Digital Backyards Forum Sandcastles of Democracy: Worldwide protest movements and new forms of organisation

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  • Sandcastles of Democracy: Worldwide protest movements and new forms of organisation

    I hope that this essay with my mostly armchair insights will contribute to the debate on new forms of organization. Mostly armchair they are, but they are also supported by a bit of street pedagogy that I’ve been exposed to while helping organize spatial justice and anti-ACTA protests over the last couple of years here in Zagreb. Still, I need to say, I’m no political nor economic expert, rather an observer and pass-time commentator, so please take whatever I say with a lot of reservation.

    I was asked to try to keep to the concrete and exemplary in my talk. And while in this somewhat summary, synoptic and speculative intervention I cannot do complete justice to that request, I’ll try to run slides during my expose with data and events that you all will be able to easily recall. I was told that the technical limitations do not allow us to continue with a Q&A session after you’ve seen this talk, but I hope that I’ll make myself clear enough to provide at least some take-away for the debate that you’ll have the opportunity to conduct later in the panel.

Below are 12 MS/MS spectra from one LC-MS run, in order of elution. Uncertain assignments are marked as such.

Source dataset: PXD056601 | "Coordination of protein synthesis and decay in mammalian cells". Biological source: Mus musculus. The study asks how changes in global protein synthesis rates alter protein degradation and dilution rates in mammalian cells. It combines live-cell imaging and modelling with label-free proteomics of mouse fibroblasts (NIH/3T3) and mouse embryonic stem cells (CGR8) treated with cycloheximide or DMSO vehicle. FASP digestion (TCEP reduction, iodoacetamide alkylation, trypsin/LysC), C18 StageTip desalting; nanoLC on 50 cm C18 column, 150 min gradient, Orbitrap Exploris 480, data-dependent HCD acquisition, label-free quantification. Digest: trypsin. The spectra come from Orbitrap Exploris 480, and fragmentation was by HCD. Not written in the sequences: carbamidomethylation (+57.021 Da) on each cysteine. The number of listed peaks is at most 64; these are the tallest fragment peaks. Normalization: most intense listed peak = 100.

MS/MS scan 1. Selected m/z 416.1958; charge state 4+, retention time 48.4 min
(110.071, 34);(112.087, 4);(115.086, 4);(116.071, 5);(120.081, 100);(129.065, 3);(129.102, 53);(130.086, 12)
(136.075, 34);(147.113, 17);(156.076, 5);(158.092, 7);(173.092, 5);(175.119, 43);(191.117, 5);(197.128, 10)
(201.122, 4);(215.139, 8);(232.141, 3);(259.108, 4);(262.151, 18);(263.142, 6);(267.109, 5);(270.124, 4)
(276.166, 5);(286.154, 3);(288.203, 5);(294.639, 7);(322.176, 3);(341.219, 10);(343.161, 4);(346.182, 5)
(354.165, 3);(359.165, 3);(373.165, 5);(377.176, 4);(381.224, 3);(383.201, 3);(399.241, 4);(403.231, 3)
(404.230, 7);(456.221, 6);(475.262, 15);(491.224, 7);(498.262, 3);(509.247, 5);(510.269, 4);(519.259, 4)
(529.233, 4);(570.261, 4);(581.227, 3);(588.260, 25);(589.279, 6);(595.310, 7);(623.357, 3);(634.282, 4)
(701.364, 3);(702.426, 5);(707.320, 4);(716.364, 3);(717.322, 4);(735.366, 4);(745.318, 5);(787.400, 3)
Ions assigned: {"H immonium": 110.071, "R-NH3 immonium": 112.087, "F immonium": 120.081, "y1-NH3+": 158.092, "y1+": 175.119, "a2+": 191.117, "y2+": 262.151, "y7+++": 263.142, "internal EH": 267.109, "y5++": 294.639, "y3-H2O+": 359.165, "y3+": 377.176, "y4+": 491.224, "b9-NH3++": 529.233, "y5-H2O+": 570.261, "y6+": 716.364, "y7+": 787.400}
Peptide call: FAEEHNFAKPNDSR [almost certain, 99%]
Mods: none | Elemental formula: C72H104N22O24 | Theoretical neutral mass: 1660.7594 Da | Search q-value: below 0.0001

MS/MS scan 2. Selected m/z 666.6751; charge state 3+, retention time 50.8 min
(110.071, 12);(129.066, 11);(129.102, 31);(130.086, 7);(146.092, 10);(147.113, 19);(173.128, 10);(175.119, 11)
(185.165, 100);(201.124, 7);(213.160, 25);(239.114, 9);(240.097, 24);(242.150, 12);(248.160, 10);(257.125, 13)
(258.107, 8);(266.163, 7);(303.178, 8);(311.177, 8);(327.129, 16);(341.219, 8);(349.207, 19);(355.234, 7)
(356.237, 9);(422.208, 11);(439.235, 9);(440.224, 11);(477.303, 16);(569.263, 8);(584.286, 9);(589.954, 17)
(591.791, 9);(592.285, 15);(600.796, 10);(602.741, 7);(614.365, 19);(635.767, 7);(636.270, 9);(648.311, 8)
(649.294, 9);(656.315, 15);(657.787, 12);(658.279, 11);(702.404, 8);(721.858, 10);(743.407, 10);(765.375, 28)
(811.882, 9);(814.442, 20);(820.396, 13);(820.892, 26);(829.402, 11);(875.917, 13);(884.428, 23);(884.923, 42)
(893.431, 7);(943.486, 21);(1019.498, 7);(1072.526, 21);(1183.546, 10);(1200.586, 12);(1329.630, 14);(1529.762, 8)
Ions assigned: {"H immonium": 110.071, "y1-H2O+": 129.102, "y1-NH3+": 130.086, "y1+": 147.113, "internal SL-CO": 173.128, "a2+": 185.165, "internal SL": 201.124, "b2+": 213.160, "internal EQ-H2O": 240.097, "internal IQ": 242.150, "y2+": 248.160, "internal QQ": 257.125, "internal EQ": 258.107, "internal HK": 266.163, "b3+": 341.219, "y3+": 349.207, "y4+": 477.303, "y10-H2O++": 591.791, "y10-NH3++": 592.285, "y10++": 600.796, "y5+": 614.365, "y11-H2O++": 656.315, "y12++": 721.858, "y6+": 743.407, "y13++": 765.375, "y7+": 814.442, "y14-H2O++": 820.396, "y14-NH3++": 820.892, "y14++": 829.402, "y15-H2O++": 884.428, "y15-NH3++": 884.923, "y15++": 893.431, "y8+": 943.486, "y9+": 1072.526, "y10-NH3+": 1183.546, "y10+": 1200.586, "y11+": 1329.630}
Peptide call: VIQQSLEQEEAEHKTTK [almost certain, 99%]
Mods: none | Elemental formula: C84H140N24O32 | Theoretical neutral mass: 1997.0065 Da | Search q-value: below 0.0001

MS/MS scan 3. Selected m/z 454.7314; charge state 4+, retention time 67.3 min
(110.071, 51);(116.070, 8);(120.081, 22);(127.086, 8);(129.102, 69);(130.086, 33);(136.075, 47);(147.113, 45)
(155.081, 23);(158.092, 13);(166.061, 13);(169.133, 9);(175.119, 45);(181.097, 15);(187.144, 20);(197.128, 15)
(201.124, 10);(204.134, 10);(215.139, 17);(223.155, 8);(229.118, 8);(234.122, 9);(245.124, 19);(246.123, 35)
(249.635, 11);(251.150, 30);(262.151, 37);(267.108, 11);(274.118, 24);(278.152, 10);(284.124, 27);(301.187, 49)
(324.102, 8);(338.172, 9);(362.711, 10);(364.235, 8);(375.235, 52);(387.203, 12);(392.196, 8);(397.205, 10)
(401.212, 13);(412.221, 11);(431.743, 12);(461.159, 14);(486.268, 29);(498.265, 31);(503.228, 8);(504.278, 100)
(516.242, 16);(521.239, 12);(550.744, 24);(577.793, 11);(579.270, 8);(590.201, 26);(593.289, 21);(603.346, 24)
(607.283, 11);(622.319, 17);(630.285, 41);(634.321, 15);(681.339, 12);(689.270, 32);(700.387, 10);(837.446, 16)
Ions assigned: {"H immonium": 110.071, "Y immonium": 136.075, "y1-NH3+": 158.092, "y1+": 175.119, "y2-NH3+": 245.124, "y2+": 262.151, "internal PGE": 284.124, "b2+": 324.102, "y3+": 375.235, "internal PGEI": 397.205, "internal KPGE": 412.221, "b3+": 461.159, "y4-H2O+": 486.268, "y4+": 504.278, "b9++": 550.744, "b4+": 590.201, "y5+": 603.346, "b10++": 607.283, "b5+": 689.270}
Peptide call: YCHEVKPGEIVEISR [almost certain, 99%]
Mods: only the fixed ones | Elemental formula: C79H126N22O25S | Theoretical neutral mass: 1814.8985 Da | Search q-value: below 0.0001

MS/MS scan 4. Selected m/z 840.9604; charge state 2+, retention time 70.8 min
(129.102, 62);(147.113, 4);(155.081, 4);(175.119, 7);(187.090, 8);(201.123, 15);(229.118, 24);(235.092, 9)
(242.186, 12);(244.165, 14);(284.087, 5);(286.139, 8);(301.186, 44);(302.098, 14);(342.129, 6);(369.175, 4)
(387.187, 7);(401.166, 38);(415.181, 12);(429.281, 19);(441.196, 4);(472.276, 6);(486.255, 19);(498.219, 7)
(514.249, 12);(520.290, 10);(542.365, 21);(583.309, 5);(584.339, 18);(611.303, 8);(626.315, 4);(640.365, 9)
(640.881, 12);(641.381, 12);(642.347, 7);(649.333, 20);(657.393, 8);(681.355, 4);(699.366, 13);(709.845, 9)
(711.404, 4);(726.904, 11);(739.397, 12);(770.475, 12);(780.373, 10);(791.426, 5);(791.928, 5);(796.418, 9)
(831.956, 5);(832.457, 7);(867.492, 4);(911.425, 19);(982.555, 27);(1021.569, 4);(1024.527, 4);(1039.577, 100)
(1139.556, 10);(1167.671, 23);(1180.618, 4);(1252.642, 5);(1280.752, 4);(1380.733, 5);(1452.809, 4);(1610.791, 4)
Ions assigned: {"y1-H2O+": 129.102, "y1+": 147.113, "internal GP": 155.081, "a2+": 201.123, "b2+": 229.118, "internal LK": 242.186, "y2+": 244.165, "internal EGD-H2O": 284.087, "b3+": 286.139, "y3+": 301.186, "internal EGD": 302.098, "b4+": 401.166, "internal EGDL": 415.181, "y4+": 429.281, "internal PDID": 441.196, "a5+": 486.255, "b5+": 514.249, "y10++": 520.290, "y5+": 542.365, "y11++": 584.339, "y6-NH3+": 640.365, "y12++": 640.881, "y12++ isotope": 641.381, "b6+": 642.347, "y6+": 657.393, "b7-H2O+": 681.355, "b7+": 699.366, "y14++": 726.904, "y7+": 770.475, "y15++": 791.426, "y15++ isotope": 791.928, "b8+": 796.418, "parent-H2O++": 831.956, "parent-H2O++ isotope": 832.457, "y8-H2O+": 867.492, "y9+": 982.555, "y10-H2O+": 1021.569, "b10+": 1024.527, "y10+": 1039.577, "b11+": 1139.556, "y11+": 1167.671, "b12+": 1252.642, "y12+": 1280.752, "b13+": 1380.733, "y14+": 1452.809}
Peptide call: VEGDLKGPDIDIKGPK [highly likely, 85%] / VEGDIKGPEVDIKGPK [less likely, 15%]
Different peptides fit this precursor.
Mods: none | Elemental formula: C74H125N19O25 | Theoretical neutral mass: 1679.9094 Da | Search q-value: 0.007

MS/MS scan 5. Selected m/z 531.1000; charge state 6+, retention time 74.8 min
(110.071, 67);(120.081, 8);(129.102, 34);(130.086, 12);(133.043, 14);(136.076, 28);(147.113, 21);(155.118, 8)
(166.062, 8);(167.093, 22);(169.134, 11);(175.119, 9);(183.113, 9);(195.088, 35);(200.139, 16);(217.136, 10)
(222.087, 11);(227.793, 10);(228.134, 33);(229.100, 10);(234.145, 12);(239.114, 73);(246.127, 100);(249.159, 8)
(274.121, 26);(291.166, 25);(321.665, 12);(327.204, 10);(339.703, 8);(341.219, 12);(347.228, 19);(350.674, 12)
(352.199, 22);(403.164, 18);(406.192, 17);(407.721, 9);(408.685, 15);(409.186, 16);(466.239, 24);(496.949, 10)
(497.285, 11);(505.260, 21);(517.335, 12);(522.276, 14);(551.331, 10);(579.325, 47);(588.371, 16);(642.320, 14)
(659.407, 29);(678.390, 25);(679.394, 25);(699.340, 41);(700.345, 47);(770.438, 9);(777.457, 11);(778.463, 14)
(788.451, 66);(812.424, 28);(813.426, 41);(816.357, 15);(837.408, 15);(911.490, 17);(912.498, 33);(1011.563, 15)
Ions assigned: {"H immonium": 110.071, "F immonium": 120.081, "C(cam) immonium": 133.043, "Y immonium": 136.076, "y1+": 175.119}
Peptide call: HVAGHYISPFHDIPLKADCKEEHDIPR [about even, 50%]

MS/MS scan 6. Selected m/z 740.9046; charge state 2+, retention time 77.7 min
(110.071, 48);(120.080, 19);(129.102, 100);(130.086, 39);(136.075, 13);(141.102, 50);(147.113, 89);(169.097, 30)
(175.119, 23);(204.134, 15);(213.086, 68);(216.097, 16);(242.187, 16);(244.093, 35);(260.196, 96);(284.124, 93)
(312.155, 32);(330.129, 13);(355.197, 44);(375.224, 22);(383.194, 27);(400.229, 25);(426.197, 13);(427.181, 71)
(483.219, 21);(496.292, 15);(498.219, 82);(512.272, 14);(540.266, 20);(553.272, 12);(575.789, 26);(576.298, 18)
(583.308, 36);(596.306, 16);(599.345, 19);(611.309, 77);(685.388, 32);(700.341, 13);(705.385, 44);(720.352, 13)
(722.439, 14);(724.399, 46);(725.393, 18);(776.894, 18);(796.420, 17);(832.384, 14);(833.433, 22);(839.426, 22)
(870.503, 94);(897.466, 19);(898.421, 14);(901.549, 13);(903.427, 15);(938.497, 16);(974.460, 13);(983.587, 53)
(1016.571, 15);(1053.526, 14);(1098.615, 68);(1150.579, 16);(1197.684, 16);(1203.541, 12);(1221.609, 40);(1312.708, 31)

And, one last thing before I start, I want to thank to Berliner Gazette and Krystian for putting together this great event. I regret for not being able truly participate in it (we all know that the real action happens in the foyer after the talk), but I am deeply thankful that the organizers have entrusted me the opportunity and responsibility to monopolize your attention for the following 10 to 15 minutes.


    Over the period of last two years we have seen waves of mass protests, discontent of citizens, civil disobedience and all forms delegitimation of political structures across the world. The events in Madrid, Tunis, Cairo, Bahrain, Athens, New York, Stuttgart, Frankfurt, Zagreb, in streets and squares all over the globe, all – to my mind – share some of the same root causes, although they are differently played out depending on the respective political situation in their social contexts. Also, they all, in my mind, share some of the same consequences and demands as to what the popular democracies in the future should and are going to be.